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Ancient Indian Surgery- Based on Susruta Samhita (Volume- 6)

Ancient Indian Surgery- Based on Susruta Samhita (Volume- 6)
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Item Code: NAV412
Author: G. D. Singhal
Publisher: Chaukhamba Sanskrit Pratishthan
Language: Sanskrit Text with English Translation
Edition: 2007
ISBN: 8170841547
Pages: 396
Cover: HARDCOVER
Other Details: 9.00 X 6.00 inch
weight of the book: 0.6 kg
About the Book

Susruta, the Father of Surgery, wrote his samhita (treatise) about 2500 yrears ago in Sanskrit at Varanasi, India and classified it into six cantos. All its 186 chapters are being brought out as "A.I.S." series in 10 Vols. in a very authoritative, scientific, literal, research oriented, syntax interpretation using modern medical terminology along with original Sanskrit Text by a team of dedicated workers from the Institute of Medical Sciences, B.H.U.

The present volume deals with Cikitsasthana, chapters 24-40, of Susruta Samhita. It deals with pancakarma therapies, rejuvenation procedures, aphrodisiacs and prevention of diseases. Some of these are of great practical utility, specially from the research point view.

About the Author

Dr. G. D. Singhal M.B.B.S., M.S., F.R.C.S., VAIDYA KIRTI (Hon Causa, Sri Lanka), was born at Allahabad in 1932, and had medical education at Lucknow, Edinburgh and Toronto. He was Ex-Professor of Surgery & Head of the Dept. Banaras Hindu University, a Paediatric Surgeon and Historian of Medicine, was a recognised writer of research-oriented authentic books on Ayurveda in English, using modern medical terminology.

Foreword

When, at the end of his studies, a young M. D. graduate leaves the Medical School, he knows nearly nothing about the History of Medicine. This is a constant phenomenon which, with very few exceptions, arises all over the world. There are of course Chairs in the History of Medicine but courses are generally not compulsory, and the student has so many things to learn and to put in his memory... This situation is very poor and regrettable, since the French. philosopher and thinker, Auguste COMTE (1798-1857) wrote with full reason in my opinion:

‘One knows really a Science only when one knows its History’. This is quite true, as I can see every day.

When a young doctor is faced with practice, either directly or after specialization, he will have little time to study or to get acquainted. With the History of his art, So, amongst many other ancient aspects of Medicine, he is aware of probably only one fact concerning the Hindu Surgery : the Hindu flap for rhinoplasty which he will situate near the Italian procedure developed by Tagliacozzi. But, his knowledge of Hindu Medicine or Surgery does not go beyond this fact.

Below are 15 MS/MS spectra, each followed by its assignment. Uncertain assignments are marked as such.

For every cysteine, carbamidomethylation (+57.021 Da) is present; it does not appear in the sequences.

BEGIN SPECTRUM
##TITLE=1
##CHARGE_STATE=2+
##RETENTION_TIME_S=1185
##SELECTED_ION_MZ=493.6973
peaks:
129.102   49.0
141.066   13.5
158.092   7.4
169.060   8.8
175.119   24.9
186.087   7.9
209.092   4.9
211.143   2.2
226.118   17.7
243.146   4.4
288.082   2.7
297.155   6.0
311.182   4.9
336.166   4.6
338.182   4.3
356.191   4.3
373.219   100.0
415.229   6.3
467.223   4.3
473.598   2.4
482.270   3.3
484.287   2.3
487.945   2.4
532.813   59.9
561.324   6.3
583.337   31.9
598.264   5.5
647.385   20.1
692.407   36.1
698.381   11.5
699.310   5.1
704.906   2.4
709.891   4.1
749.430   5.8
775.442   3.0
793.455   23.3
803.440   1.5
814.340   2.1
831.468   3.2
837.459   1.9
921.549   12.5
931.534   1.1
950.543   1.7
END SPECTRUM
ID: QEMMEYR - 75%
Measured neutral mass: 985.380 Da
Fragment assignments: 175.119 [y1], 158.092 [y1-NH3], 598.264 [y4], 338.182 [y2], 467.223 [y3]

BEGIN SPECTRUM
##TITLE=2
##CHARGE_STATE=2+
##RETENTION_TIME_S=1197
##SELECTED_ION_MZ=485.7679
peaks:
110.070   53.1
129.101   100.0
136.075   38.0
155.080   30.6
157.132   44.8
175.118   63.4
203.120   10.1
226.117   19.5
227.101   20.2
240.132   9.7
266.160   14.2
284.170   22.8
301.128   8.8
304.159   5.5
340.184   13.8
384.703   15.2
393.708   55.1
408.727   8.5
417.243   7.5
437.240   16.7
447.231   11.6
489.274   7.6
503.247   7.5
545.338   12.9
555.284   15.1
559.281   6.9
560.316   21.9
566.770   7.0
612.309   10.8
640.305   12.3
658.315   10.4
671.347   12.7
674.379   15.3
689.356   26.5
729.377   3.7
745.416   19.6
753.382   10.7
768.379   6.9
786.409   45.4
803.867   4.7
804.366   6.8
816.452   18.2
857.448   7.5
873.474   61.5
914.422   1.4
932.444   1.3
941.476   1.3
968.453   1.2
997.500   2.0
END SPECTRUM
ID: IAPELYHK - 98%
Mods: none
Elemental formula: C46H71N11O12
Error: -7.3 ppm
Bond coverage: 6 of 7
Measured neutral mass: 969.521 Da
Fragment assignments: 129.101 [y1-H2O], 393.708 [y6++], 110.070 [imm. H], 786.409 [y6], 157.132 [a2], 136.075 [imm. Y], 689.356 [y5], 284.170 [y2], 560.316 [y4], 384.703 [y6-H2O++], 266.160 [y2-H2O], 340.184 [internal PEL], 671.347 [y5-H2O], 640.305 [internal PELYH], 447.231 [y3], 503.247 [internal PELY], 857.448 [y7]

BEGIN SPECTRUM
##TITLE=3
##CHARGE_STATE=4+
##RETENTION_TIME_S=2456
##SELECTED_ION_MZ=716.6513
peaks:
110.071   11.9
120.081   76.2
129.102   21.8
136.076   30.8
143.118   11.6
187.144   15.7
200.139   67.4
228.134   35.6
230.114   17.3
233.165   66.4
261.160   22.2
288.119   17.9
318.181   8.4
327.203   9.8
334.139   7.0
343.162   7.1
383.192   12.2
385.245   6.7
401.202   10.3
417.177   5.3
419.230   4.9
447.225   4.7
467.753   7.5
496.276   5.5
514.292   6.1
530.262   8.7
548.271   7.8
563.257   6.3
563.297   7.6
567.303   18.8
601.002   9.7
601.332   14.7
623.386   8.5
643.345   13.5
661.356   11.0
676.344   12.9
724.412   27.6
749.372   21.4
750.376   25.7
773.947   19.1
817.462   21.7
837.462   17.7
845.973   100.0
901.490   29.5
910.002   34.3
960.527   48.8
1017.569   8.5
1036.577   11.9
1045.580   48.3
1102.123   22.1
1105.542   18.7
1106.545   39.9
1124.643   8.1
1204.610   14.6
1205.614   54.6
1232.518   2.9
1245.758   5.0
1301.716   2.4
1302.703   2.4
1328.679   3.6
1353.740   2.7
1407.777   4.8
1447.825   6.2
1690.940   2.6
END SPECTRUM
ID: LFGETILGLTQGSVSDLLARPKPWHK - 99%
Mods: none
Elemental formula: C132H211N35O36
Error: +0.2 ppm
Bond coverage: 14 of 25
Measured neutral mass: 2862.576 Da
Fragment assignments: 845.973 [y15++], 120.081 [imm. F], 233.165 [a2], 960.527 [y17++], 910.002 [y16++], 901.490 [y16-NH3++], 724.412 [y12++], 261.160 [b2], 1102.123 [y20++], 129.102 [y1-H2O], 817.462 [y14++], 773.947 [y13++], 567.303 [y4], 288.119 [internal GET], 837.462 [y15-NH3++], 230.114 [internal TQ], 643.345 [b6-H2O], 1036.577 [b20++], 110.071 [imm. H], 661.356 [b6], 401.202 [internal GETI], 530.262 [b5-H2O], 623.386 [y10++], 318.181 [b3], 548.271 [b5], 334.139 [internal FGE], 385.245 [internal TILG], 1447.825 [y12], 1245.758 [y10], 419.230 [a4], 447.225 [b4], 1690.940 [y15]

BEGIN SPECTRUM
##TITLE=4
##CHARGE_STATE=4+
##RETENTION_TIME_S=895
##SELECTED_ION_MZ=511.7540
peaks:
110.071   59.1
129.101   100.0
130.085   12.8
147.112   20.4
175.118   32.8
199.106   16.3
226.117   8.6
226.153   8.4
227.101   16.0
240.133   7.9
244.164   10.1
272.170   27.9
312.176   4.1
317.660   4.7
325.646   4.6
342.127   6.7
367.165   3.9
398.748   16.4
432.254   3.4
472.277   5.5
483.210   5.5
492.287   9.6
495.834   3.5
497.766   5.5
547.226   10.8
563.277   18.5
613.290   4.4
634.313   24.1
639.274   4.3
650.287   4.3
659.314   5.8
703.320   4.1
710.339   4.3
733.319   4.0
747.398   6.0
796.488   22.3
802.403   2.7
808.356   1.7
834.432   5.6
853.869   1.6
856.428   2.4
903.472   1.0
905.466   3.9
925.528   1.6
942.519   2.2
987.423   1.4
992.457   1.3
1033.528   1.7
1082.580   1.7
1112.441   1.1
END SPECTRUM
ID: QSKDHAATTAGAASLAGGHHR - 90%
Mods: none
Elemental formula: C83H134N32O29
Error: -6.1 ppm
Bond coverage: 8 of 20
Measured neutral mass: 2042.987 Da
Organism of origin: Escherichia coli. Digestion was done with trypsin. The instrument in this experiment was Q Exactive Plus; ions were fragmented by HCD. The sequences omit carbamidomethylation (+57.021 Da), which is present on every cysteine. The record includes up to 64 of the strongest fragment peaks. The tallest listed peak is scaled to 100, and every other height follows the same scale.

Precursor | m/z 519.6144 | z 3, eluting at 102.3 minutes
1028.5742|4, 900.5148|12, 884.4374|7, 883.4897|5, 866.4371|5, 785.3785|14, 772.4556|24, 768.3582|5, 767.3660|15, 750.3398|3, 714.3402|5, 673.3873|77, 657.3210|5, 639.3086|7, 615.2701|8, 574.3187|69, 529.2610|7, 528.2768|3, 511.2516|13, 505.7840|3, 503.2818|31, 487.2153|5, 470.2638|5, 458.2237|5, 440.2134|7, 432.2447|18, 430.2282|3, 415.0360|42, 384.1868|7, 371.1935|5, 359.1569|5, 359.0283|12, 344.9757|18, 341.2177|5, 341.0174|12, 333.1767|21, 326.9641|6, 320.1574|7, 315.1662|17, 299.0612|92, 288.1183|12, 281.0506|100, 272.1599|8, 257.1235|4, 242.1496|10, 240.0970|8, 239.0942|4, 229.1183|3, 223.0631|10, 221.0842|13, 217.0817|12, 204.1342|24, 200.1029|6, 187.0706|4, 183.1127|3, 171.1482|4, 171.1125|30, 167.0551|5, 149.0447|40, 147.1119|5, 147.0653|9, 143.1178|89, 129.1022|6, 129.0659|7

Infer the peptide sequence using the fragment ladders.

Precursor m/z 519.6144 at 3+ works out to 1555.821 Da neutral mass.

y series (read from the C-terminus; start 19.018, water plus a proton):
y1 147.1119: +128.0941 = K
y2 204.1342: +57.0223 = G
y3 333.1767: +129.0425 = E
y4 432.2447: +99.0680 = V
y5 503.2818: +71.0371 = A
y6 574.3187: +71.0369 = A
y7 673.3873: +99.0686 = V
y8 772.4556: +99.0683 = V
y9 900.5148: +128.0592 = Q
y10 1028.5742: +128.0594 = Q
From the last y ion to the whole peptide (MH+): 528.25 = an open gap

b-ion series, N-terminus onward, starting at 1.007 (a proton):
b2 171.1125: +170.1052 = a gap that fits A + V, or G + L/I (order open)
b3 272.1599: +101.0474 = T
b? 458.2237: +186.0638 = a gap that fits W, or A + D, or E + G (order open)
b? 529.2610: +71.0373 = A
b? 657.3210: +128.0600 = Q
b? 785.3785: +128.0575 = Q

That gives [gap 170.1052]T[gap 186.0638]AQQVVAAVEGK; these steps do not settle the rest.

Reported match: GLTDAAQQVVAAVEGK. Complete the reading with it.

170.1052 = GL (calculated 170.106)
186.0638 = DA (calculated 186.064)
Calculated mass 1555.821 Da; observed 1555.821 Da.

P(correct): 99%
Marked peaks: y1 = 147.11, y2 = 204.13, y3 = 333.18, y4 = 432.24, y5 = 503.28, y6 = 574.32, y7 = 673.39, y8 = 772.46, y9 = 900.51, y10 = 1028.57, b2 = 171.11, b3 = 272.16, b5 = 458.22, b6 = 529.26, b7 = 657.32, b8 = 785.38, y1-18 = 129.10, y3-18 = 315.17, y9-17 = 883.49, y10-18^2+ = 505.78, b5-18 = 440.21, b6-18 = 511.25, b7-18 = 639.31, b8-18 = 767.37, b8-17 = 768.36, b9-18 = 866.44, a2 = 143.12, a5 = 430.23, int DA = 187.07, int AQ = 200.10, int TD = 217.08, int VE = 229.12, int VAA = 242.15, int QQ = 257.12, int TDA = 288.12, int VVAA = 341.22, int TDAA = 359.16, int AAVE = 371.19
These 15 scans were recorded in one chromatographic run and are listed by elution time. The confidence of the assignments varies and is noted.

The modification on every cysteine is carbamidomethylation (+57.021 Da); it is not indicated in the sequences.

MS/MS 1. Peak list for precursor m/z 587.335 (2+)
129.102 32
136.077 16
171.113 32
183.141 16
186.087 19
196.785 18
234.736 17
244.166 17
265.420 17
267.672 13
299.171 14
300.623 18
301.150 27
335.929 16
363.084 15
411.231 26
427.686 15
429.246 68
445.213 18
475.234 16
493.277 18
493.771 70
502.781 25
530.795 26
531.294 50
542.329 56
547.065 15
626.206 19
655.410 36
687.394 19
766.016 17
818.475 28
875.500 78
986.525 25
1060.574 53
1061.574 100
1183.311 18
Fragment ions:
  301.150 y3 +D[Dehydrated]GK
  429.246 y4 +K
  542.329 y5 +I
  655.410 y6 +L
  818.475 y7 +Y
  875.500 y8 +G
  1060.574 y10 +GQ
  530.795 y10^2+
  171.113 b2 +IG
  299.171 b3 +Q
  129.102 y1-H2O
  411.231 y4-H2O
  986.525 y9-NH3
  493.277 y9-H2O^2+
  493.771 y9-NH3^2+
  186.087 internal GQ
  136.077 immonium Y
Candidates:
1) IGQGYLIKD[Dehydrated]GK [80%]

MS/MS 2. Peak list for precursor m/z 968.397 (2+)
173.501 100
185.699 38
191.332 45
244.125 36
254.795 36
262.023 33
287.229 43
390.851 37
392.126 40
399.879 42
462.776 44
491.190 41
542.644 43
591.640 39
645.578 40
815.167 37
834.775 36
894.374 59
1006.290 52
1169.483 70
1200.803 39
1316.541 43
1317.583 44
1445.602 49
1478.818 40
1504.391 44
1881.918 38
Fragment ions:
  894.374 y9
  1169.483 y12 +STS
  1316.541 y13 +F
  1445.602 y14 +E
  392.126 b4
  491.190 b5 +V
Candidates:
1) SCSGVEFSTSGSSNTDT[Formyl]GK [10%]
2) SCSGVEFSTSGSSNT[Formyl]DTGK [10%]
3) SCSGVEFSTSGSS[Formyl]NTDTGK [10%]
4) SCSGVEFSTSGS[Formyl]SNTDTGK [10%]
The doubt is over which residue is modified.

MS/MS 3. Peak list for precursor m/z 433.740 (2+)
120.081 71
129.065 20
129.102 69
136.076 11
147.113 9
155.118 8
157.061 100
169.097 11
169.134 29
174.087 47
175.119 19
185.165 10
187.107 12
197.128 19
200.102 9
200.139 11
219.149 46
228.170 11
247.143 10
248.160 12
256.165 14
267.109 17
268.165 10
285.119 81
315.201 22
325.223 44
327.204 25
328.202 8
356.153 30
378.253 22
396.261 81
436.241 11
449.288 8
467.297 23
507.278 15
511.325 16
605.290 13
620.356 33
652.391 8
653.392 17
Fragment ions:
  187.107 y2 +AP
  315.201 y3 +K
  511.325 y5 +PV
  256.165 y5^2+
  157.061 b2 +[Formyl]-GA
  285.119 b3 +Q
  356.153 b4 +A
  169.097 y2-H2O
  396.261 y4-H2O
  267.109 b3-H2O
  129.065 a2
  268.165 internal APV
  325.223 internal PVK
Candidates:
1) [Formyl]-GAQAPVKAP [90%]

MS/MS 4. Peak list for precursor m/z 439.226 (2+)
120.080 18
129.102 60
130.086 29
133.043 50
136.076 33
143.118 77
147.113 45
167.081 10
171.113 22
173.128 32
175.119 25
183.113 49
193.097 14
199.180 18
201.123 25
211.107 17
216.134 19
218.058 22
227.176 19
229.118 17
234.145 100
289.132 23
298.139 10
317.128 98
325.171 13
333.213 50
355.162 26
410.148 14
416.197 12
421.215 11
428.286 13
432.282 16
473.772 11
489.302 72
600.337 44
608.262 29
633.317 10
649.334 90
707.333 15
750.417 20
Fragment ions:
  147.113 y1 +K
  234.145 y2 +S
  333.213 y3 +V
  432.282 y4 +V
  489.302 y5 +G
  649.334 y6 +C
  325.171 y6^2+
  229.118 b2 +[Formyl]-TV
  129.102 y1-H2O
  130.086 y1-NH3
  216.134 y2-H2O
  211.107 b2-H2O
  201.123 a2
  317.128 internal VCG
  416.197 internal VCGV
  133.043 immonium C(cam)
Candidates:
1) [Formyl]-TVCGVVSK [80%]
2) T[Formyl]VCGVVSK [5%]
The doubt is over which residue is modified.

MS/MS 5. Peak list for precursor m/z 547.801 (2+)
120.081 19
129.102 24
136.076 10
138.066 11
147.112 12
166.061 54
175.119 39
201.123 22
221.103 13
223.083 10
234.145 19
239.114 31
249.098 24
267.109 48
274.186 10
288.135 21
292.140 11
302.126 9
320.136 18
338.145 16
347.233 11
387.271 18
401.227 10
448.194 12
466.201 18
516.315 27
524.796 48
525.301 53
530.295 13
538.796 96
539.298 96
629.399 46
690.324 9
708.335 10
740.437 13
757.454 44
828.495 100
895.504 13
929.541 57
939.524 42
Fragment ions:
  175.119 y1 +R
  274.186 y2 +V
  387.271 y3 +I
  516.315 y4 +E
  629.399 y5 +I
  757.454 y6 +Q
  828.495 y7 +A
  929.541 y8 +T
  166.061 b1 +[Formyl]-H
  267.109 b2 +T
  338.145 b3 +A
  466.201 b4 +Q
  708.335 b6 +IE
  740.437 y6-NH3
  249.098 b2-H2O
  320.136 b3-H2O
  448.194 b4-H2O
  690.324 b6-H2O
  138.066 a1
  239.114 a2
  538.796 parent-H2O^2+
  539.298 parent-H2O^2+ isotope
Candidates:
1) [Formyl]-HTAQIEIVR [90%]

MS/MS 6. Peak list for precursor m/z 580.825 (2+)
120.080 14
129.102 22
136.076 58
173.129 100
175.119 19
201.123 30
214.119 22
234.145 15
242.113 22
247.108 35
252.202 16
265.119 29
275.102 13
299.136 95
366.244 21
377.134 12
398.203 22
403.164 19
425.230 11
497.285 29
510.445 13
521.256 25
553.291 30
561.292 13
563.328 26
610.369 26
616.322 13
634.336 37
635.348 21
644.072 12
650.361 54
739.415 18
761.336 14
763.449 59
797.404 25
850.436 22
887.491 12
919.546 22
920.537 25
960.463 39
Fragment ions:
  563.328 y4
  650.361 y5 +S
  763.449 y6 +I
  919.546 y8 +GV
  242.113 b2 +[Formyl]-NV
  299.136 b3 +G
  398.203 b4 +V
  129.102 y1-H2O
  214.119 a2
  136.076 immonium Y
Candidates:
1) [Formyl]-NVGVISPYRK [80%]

A few years later, he will be vaguely aware that the contribution of Hindu Medicine and Surgery is in fact very old and significant. Perhaps he will have read a few books and/or articles many of which start fortunately with a more or less developed chapter dedicated to History. In this way, he will eventually become familiar with the words: Veda, Susruta Samhita, Ayurveda, Rgveda, etc., and partly their meaning.

Those who go further know the exact place that must be given to the ancient Hindu Medicine, and ‘then, I am tempted to say as Issac Newton "If I have seen further, it was because I stood on the Shoulders of Giants’.

We are fortunate, as we owe to Dr. G.D. SINGHAL and his co-workers another tool which made available a new fragment of this vast medical knowledge to the English speaking medical world. The fact that he and his co-workers have given similar and prior books is a guarantee of the prominent value of this book. Moreover, it is worth mentioning, and of even underlining, that his exceptional book has an equally exceptional basis, the Banaras: Hindu University Library. This has India’s richest collections, and the privileged who have visited it—I am happy to be one of them -— were dazzled by the extraordinary intellectual reserves stored in this Library. Finally, Varanasi is also the place where the highest authorities in the Sanskrit language are gathered.

For myself, I was astounded by this section dealing with rest and non-operative procedures, although being a Surgeon myself. One needs but to think about the iatrogenic diseases that our time has generated. On the other hand, as an expert of the Courts? I am often struck by the poor quality gained by some surgical procedures ( and this can be said in many countries, alas)! A surgeon is the man-who operates, this is well known. If the only result of this book was to convince surgeons to be conservative, it would be an additional merit.